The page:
For a number of reasons, I spent some time analyzing a subset of the University of Notre Dame's theses & dissertations, and this missive outlines what I learned.
Since 2003 or so, the University's Graduate School has been encouraging and/or mandating Masters and Doctoral students to upload their completed theses & dissertations to the library's institutional repository. Along with digital (PDF) versions of the theses and/or dissertations, each upload is assoicated with bibliographic as well as topical metdata. This metadata includes things like: authors, titles, dates, abstracts, colleges, degrees, disciplines, subjects/keywords, and contributors. If one is on the University's network, then it is possible to use an application programmer interface (API) to query the institutdional repository and acquire the metadata. This is exactly what I did. After normalizing ("cleaning") the metadata, the result is manifested as comma-separated values (CSV) file.
It is now possible to do some analysis against the metadata. For example, since 2003, about 5,200 theses & dissertations have been granted. This means, since 2003, the University has averaged granting about 260 graduate degrees per year. These degrees have been self-classified with dates, types, colleges, and disciplines. The way these things have been applied can be visualized as simple pie charts, as below:
I find the last two visualizations compelling; clearly, more than half, if not two-thirds of the graduate degrees have been in non-humanities fields of study. When I think aboutd the University of Notre Dame, or when people outside of the University think of the University, then I suspect they associate the University with humanities-related fields of study.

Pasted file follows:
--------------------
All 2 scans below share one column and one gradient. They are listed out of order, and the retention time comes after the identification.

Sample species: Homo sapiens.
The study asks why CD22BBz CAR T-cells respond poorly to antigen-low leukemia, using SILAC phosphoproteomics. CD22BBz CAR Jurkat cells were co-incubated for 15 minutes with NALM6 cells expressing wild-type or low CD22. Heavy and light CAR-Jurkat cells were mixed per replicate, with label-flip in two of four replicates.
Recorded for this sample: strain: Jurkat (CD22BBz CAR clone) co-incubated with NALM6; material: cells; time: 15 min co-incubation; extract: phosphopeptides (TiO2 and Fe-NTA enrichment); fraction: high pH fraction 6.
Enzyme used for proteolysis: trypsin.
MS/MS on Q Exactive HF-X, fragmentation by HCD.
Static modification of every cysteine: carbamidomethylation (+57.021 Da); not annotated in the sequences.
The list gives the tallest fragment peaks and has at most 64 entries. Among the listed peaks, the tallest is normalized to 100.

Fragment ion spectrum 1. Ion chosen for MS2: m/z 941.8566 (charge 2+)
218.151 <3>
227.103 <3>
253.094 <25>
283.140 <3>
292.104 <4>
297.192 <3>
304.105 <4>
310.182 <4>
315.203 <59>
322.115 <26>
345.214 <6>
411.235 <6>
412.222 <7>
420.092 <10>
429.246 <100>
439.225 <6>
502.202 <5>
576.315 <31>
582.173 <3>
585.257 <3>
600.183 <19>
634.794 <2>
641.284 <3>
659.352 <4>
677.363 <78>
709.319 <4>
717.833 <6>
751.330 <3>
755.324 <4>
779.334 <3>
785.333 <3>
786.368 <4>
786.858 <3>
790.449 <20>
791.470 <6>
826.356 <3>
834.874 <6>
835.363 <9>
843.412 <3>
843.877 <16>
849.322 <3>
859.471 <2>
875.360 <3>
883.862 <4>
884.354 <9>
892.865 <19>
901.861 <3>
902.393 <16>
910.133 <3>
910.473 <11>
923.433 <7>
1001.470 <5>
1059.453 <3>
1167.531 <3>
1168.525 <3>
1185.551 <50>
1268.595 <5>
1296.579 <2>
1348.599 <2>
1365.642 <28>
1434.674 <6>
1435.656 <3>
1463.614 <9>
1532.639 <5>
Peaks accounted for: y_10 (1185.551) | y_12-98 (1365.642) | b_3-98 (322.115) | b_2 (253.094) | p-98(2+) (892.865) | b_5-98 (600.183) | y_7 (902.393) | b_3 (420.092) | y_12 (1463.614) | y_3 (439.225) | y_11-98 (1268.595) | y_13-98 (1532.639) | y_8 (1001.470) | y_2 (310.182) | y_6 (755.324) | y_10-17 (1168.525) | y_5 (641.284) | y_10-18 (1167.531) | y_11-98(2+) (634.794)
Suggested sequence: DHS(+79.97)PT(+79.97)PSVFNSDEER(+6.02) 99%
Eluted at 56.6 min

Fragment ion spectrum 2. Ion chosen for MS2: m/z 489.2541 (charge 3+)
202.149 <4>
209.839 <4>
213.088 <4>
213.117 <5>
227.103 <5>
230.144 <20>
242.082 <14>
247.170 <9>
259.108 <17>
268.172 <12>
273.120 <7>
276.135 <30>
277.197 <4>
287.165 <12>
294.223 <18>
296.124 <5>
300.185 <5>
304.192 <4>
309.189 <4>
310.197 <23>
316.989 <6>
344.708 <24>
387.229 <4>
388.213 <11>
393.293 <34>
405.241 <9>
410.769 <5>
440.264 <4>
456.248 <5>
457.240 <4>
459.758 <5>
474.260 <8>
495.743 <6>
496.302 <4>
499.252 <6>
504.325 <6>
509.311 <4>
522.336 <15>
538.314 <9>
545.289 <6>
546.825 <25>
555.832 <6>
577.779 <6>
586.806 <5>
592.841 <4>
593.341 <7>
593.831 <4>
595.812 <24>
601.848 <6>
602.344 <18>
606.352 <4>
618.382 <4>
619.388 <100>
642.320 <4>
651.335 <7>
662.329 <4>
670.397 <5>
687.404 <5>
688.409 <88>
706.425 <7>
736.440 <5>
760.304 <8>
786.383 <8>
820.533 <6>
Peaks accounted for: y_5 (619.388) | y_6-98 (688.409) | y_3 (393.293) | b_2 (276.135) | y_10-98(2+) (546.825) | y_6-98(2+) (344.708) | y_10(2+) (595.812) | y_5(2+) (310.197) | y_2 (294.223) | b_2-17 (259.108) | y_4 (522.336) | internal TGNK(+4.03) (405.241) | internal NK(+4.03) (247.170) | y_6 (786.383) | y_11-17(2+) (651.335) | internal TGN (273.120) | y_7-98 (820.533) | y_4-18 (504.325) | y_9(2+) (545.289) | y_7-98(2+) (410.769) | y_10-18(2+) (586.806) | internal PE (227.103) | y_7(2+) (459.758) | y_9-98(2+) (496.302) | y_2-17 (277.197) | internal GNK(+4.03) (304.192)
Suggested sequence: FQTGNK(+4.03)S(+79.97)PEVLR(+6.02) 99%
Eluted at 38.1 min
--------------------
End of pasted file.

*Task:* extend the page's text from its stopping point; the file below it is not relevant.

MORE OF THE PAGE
The metadata, outlined above, combined with the abstracts of each thesis or dissertation makes for a good dataset where text mining and natural language processing can be applied. Such is exactly what was done. I converted the abstracts to files, fed the files and the metadata to a locally developed tool called the Distant Reader, and learned more about the theses & dissertations.
For example, what do graduate students write about? This question can be addressed by counting, tabulating, and visualizing the frequency of unigrams, bigrams, and statistically significant keywords, as per the following word clouds. An interesting observation, at least I think so, are the names of persons extracted from corpus. The names are most definitely heavy on religion and philosophy. Do scientists not mention people's names?
Additional descriptive-like statistics are demonstrated in the automatically generated index page -- index.htm.
Techniques called "feature reduction" and "topic modeling" can be used to compute aboutness as well. When I applied PCA (principle component analysis) against the corpus, the result grossly falls into two categories. We don't know what the categories are, but the ratio is about 2:1, and I believe this echoes ETDs by College pie chart, above:
Topic modeling is an unsupervised machine learning process used to enumerate latent themes in a corpus. Given an integer (T), the algorithm clusters the corpus into T topics, and each topic can connote a theme. Remember, there is no corect value for T. After all what is the "correct" number of topics describing the whole of Shakespeare's works?